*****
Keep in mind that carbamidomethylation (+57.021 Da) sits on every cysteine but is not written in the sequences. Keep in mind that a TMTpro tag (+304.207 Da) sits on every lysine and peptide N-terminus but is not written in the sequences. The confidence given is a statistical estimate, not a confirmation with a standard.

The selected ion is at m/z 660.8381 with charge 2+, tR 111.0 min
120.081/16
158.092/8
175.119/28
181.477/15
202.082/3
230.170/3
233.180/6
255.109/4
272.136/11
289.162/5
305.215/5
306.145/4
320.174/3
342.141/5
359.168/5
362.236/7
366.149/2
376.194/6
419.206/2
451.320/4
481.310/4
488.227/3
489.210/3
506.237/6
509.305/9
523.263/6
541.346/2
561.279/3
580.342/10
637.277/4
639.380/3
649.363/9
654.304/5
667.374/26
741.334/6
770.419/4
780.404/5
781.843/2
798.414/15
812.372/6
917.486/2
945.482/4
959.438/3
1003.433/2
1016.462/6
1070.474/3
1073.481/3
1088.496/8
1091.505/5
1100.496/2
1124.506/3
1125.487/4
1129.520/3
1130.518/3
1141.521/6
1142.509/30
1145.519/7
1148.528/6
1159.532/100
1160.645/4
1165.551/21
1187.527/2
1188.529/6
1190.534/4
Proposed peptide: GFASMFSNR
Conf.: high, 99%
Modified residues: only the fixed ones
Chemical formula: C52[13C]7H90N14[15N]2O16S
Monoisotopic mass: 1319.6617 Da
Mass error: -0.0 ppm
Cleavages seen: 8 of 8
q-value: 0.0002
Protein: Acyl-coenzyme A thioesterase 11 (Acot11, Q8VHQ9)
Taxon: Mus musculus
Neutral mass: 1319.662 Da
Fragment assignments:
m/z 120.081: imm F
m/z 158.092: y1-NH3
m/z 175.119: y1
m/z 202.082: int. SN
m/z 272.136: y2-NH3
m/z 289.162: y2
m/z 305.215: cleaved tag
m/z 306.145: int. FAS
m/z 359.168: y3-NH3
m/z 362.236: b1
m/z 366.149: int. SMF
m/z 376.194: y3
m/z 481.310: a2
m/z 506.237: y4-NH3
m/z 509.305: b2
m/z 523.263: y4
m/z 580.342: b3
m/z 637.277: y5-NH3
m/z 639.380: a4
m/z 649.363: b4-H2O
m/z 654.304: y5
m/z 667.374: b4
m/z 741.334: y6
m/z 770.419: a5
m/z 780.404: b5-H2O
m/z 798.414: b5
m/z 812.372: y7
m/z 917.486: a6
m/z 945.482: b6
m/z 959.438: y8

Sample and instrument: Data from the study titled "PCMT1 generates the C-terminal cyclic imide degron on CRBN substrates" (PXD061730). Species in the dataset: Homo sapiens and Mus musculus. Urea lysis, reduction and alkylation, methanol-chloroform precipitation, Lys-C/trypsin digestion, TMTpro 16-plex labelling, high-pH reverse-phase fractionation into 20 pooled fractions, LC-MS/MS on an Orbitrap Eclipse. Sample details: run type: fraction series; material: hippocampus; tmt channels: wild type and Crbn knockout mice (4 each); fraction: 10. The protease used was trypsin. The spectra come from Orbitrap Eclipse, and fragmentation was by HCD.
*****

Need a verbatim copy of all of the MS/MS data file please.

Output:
Keep in mind that carbamidomethylation (+57.021 Da) sits on every cysteine but is not written in the sequences. Keep in mind that a TMTpro tag (+304.207 Da) sits on every lysine and peptide N-terminus but is not written in the sequences. The confidence given is a statistical estimate, not a confirmation with a standard.

The selected ion is at m/z 660.8381 with charge 2+, tR 111.0 min
120.081/16
158.092/8
175.119/28
181.477/15
202.082/3
230.170/3
233.180/6
255.109/4
272.136/11
289.162/5
305.215/5
306.145/4
320.174/3
342.141/5
359.168/5
362.236/7
366.149/2
376.194/6
419.206/2
451.320/4
481.310/4
488.227/3
489.210/3
506.237/6
509.305/9
523.263/6
541.346/2
561.279/3
580.342/10
637.277/4
639.380/3
649.363/9
654.304/5
667.374/26
741.334/6
770.419/4
780.404/5
781.843/2
798.414/15
812.372/6
917.486/2
945.482/4
959.438/3
1003.433/2
1016.462/6
1070.474/3
1073.481/3
1088.496/8
1091.505/5
1100.496/2
1124.506/3
1125.487/4
1129.520/3
1130.518/3
1141.521/6
1142.509/30
1145.519/7
1148.528/6
1159.532/100
1160.645/4
1165.551/21
1187.527/2
1188.529/6
1190.534/4
Proposed peptide: GFASMFSNR
Conf.: high, 99%
Modified residues: only the fixed ones
Chemical formula: C52[13C]7H90N14[15N]2O16S
Monoisotopic mass: 1319.6617 Da
Mass error: -0.0 ppm
Cleavages seen: 8 of 8
q-value: 0.0002
Protein: Acyl-coenzyme A thioesterase 11 (Acot11, Q8VHQ9)
Taxon: Mus musculus
Neutral mass: 1319.662 Da
Fragment assignments:
m/z 120.081: imm F
m/z 158.092: y1-NH3
m/z 175.119: y1
m/z 202.082: int. SN
m/z 272.136: y2-NH3
m/z 289.162: y2
m/z 305.215: cleaved tag
m/z 306.145: int. FAS
m/z 359.168: y3-NH3
m/z 362.236: b1
m/z 366.149: int. SMF
m/z 376.194: y3
m/z 481.310: a2
m/z 506.237: y4-NH3
m/z 509.305: b2
m/z 523.263: y4
m/z 580.342: b3
m/z 637.277: y5-NH3
m/z 639.380: a4
m/z 649.363: b4-H2O
m/z 654.304: y5
m/z 667.374: b4
m/z 741.334: y6
m/z 770.419: a5
m/z 780.404: b5-H2O
m/z 798.414: b5
m/z 812.372: y7
m/z 917.486: a6
m/z 945.482: b6
m/z 959.438: y8

Sample and instrument: Data from the study titled "PCMT1 generates the C-terminal cyclic imide degron on CRBN substrates" (PXD061730). Species in the dataset: Homo sapiens and Mus musculus. Urea lysis, reduction and alkylation, methanol-chloroform precipitation, Lys-C/trypsin digestion, TMTpro 16-plex labelling, high-pH reverse-phase fractionation into 20 pooled fractions, LC-MS/MS on an Orbitrap Eclipse. Sample details: run type: fraction series; material: hippocampus; tmt channels: wild type and Crbn knockout mice (4 each); fraction: 10. The protease used was trypsin. The spectra come from Orbitrap Eclipse, and fragmentation was by HCD.